The Social Sermon: An Innovative Approach to Community Building, Engagement and Torah Study

November 20, 2009

Source: JewPoint0 


In this blog post, Philip Brodsky, Darim Online Intern, proposes a new way to help build community, engaging community members in Torah study and creativity by the intelligent use of social media. He suggests that Rabbis make use of digital social media to engage community members in discussion of aspects of the upcoming Torah Portion, utilizing the resulting communal discussion in developing his Shabbat sermon. By the time the rabbi delivers his Shabbat remarks, he or she could be drawing inspiration from, or even representing the discussion of hundreds of his congregants!


What will The Social Sermon look like? At the beginning of the week a Rabbi posts a question on his or her blog, or on Twitter with a particular hashtag or as a Facebook post on the congregation’s Page. The first post would describe a theme of the parasha, or link to some text, and at the end, pose a question.


As comments and responses start to be posted, the Rabbi then facilitates an ongoing conversation through the week — responding regularly with insight, text, links, answers to questions, and more questions to guide the discussion.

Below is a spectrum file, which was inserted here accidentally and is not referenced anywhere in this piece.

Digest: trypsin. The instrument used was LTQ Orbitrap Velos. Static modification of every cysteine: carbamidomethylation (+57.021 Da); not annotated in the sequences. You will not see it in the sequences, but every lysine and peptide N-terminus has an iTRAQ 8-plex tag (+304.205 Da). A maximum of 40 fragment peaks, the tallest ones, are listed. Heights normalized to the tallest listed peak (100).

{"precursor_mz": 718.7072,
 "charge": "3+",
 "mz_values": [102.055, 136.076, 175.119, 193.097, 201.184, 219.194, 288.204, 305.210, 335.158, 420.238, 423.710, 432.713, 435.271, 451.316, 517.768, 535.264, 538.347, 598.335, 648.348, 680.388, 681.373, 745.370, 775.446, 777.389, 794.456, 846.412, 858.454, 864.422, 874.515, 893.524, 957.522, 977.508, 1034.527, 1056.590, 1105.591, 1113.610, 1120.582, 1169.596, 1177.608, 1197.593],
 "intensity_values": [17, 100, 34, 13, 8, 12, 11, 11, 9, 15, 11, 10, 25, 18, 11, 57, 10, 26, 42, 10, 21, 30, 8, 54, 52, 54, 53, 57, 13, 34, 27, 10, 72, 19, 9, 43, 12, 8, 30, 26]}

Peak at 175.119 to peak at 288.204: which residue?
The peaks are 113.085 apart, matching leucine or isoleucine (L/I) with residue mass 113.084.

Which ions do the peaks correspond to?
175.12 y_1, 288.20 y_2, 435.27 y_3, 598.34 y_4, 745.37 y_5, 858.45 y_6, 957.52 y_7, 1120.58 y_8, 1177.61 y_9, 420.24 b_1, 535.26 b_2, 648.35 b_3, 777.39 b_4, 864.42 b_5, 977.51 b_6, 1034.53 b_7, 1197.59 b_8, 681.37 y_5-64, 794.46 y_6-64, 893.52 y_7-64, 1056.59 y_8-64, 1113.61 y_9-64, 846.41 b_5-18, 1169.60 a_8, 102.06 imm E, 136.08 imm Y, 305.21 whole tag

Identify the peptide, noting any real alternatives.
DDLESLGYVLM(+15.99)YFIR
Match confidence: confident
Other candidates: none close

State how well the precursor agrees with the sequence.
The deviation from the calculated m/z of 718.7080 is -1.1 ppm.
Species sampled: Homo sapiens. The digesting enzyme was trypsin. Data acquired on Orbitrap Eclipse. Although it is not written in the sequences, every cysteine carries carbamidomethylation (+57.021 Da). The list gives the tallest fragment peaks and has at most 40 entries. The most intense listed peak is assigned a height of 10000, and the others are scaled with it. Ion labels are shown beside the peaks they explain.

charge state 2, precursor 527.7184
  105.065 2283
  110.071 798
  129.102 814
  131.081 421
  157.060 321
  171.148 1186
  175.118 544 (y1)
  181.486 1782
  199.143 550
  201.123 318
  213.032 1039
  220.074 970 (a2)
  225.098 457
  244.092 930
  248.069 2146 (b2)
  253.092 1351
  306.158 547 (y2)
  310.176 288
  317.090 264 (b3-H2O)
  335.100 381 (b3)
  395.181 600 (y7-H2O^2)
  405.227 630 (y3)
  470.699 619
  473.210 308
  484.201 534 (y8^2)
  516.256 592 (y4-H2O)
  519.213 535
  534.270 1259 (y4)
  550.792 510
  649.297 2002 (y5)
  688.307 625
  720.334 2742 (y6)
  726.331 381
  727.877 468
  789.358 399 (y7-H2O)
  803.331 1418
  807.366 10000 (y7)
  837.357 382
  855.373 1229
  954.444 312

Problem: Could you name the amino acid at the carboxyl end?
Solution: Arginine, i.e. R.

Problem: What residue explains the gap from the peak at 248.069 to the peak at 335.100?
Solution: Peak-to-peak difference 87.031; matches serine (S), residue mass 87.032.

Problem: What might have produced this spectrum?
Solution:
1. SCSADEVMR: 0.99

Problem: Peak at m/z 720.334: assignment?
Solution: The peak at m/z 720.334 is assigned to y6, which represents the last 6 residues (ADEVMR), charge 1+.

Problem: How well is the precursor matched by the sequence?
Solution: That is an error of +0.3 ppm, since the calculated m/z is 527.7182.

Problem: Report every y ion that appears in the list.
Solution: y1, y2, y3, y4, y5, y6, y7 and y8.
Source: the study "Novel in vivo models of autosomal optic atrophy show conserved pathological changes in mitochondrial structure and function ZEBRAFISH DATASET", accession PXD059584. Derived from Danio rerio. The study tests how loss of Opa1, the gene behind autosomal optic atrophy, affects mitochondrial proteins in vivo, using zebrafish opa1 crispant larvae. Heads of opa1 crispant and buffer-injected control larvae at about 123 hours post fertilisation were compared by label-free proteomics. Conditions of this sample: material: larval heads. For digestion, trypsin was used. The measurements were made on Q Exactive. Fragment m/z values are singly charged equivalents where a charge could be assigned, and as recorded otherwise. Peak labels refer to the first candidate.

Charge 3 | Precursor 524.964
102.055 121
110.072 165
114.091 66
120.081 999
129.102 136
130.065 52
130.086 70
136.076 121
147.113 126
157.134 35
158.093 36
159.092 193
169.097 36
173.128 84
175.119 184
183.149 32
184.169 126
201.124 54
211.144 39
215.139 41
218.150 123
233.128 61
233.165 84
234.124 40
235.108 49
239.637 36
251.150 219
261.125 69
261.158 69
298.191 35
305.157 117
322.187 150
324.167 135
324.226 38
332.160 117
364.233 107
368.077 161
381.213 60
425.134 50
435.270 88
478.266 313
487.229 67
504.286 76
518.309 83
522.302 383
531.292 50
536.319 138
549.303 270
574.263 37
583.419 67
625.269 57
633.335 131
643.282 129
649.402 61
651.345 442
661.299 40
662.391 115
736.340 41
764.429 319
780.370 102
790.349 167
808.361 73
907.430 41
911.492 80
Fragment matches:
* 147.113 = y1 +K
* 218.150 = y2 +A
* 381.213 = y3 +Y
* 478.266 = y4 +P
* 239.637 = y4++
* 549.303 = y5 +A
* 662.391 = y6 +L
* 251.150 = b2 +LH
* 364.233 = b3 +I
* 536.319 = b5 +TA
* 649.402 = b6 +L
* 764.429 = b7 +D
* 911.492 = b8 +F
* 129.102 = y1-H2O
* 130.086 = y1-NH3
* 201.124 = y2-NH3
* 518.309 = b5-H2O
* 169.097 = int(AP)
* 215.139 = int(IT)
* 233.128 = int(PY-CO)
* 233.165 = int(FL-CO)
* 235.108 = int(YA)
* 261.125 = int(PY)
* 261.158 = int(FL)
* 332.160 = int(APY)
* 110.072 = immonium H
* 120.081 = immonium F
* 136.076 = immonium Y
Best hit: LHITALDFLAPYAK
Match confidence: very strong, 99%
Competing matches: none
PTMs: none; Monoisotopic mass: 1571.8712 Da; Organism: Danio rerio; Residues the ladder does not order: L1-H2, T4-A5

By the end of the week, several things will have happened:

  • New people are engaged in Torah study. Likely a portion of the online participants are a demographic that doesn’t often come to mid-day or evening adult education classes. (On-site classes – adult and youth – can also participate);
  • Participants will have formed new relationships through the online discussion, perhaps following each other on Twitter, friending each other on Facebook, etc. which leads to ambient awareness, thus strengthening your community;
  • The Rabbi will have a better understand of what aspects of the parasha resonate with the community, and be able to design a Shabbat sermon that is the most relevant for the congregation, and will have ideas, quotes, context to make the sermon even more rich;
  • More people may show up for Shabbat services, feeling more educated, connected and like they have some ownership over the sermon that week. 
  • And for those that missed the service, they could read it the next day when the rabbi posts the sermon back on the blog or web site, with a link on Twitter and/or Facebook.
Updated: Nov. 23, 2009